Not Just for Layovers: 10 Off-the-Radar Tech Hubs

By Deborah Rothberg  |  Posted 2006-06-28

Not Just for Layovers: 10 Off-the-Radar Tech Hubs

"This article is a joke, isnt it?" an eWEEK reader asked in response to our story, "Beyond the Valley: 10 Blooming U.S. Cities for Tech." "You didnt mention Austin, Houston or Denver, all home to major players and startups, but you give New Jersey an honorable mention?"

This was just the beginning of the feedback. Comments such as "you guys have no clue" and "this article is misleading garbage" were flung into our e-mail inboxes and across our phone lines. Representatives from chambers of commerce of cities not on the list called us through the morning, eager to tell us where our logic had strayed.

The majority of the responses boiled down to the same concern: Nobody really knows if Silicon Valley could be re-created elsewhere, but there are no shortages of locales boasting potential.

Guy Kawasaki, CEO of Palo Alto, Calif.-based Garage Technology Ventures and an original Apple Computer employee, reminds people that Silicon Valley emerged without having any central strategy.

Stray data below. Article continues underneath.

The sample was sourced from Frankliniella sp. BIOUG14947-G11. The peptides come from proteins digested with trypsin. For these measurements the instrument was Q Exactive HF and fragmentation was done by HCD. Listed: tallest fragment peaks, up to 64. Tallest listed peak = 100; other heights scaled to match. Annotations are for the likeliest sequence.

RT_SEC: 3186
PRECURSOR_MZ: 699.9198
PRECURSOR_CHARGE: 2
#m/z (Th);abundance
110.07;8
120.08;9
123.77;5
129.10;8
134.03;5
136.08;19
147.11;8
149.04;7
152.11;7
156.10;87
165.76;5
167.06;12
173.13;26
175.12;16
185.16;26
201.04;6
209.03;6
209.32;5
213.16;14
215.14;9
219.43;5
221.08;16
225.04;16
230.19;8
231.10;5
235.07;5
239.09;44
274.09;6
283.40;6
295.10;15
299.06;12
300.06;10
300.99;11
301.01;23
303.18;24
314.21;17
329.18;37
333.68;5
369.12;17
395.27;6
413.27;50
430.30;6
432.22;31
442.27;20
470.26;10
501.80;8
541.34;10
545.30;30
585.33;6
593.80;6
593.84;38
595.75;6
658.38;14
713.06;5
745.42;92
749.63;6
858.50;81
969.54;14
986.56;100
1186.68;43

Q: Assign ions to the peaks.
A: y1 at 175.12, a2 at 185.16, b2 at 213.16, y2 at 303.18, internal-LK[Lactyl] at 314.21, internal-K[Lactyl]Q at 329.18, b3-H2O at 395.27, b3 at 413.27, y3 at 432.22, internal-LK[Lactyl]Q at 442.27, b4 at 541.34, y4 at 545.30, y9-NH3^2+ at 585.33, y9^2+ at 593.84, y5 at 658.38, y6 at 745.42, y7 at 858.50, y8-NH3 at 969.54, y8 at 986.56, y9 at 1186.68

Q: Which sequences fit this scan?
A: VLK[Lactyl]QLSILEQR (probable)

"There has never been any master plan for the creation of Silicon Valley. What stands before you is an amalgamation of hard work, luck, greed, and serendipity but not planning. Indeed, Silicon Valley has probably worked because there was no plan," Kawasaki wrote in his blog.

Kawasaki argues that for any town or region to compete against the Valley, it has to go one step further than "beating" it.

"Aim higher than merely trying to re-create Silicon Valley. You should try to kick our butt instead. Thats true entrepreneurship."

In this report, we round up cities that few may have anticipated five or 10 years ago would sustain thriving tech markets. Each is carving out a unique niche for itself, and all have the potential to hone the right combination of ingredients for the next tech epicenter.

Best of all, this is great news for IT professionals, who no longer have to pack up their families and move to a tech hub to find the best opportunities for career advancement—most already live in one.

Next Page: 10 emerging tech markets.